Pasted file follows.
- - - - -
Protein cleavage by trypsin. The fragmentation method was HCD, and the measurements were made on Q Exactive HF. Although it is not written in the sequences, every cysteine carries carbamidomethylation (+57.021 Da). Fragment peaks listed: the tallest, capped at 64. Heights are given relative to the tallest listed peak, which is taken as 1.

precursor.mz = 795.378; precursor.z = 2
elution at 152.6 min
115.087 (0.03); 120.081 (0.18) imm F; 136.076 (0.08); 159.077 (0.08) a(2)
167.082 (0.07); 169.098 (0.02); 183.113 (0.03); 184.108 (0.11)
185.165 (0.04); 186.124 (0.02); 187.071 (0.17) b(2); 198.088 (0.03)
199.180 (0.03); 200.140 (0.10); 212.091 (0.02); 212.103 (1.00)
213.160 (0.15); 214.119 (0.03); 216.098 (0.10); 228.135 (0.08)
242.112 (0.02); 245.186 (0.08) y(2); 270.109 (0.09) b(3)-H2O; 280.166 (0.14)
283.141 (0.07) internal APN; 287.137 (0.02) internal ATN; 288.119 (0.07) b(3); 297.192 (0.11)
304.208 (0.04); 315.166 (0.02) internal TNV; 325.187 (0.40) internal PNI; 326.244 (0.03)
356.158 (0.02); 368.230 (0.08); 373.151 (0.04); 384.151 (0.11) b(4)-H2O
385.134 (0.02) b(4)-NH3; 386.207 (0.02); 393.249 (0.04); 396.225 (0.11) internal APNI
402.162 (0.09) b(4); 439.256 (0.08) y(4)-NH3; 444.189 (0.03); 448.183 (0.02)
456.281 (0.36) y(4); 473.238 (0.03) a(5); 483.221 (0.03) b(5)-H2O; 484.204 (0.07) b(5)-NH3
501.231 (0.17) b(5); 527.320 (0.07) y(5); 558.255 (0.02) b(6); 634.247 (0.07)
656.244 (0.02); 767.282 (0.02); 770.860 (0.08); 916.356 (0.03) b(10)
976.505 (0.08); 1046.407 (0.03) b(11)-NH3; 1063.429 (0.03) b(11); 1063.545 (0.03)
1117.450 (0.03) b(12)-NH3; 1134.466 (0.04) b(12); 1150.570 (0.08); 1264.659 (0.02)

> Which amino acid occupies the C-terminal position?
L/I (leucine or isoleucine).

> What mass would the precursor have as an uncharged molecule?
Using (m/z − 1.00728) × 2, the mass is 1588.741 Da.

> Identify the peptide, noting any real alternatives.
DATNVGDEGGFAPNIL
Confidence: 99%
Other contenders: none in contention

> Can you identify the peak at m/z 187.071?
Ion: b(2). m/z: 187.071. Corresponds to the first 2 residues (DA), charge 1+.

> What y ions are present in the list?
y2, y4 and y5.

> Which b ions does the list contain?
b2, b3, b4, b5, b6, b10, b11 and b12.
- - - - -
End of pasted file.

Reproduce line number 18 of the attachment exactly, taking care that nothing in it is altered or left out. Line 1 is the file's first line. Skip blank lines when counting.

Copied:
976.505 (0.08); 1046.407 (0.03) b(11)-NH3; 1063.429 (0.03) b(11); 1063.545 (0.03)